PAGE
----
jump to navigation

Guns and Japan August 3, 2012

Posted by akessler47 in Travel Log.
trackback

Something weird I noticed in every city I went to in Spain: there are novelty weapon shops. I mean entire shops dedicated to replica handguns, rifles, swords, and daggers. Not even a child’s plastic model or a bb-gun, I mean historically accurate M1A1 Thompsons and FAL assault rifles. They have moving fire selectors, real steel and wood, working iron sights, and a realistic weight; all that is missing are a bolt and bolt carrier, the only two components stopping it from becoming a functioning firearm. I own several firearms and have visited the range for years, but I cannot even tell if these guns are replicas or real firearms with the bolts stripped out of them. Why do these stores exist in the multitude?

                There is a company called Denix that produces fake firearms for not only the country but for a large percentage of Europe. Toledo also has a market in selling historical imitations of famous firearms, some of which even end up in museums

Armeria, next to Pelayo

Armeria, next to Pelayo

. Today while I was eating lunch in a small hole-in-the-wall Chinese restaurant as ten year-old ran around with a plastic handgun, it has no orange tip like in the States nor did anyone in the restaurant really seem to pay attention. The culture of guns in Spain seems to be more lax than in America, but gun laws are far stricter here. What is the Spanish fascination with weapons?

                I believe in the answer can be found with a similar case in Japan. Thousands of these replica shops have appeared in Japan the past few decades, becoming a legal concern for the country. Politicians wrote several bills to block the barrels with caps, paint orange tips, and insert metal rods into designs to make sure they could not be modified into actual firearms. However the government was in constant battle (no pun intended) with the model gun industries because of such high demand and interest in true replica weapons. Not coincidentally this shops starting appearing soon after WWII, after strict Allied regulations severely limited the country’s capacity for manufacturing and owning firearms. It is believed as a result that curiosity in the make and modeling of historical weapons increased.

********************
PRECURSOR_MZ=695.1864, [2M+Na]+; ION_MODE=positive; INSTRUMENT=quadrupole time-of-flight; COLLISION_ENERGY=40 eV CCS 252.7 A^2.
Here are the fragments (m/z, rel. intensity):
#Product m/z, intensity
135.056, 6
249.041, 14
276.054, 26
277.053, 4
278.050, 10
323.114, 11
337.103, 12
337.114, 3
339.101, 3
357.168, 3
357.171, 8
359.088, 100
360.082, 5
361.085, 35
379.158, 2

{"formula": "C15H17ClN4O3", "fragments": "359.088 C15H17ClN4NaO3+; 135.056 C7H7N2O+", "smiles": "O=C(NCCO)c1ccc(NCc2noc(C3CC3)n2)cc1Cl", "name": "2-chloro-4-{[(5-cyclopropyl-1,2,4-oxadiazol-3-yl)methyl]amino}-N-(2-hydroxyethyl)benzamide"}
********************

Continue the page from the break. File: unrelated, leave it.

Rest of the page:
Under the rule of Franco Spain also experienced harsh gun laws, requiring most gun owners to actually submit to medical and psychological testing before earning a permit to own a weapon

Mock Assault Rifles on the Walls

Mock Assault Rifles on the Walls

. In addition no one may own more than 5 hunting rifles or one handgun, and owners must submit to frequent inspection. Today a very small population of Spain owns guns, but the society as a whole is, I believe, expressing a repressed interest in firearms as a whole. Spain and Japan are two states which were built in the furnace of war and baptized in the bloody struggles of Medieval Europe and Feudal Asia. Though the Spanish Civil war still burns brightly in the minds of many, the Spanish are a passionate and aggressive people by nature. These are the people who invented guerilla warfare and took up arms in households to terrorize French occupation. Like how Franco’s repression of culture led to a surge in Catalan nationalism I believe the same mechanism is at work with the replica weapons industry.

                I must stress that this blog is not about gun control; rather the point is the unique fascination the Spanish and Japanese gained given the conditions of their history. The United States by comparison has very open gun laws and culture (especially in the South), yet I know if I walked around with a replica firearm in public I would most certainly have the police called on me.  As a kid growing up in Atlanta I would play paintball in my own backyard with replica weapons and my neighbors would still either call my parents or in some extreme cases the police. And this kid in the Chinese restaurant is running up and down the aisle with pistol in hand; nobody even gives it a second glance, although I was shocked. It was a weird culture-shock for someone from the US. I suppose this country has been through a lot more than ours has, and as such they have a more mature perception of weapons in general.
 

Advertisements

Comments»

No comments yet — be the first.

Leave a Reply

Fill in your details below or click an icon to log in:

WordPress.com Logo

You are commenting using your WordPress.com account. Log Out / Change )

Twitter picture

You are commenting using your Twitter account. Log Out / Change )

Facebook photo

You are commenting using your Facebook account. Log Out / Change )

Google+ photo

You are commenting using your Google+ account. Log Out / Change )

Connecting to %s

%d bloggers like this: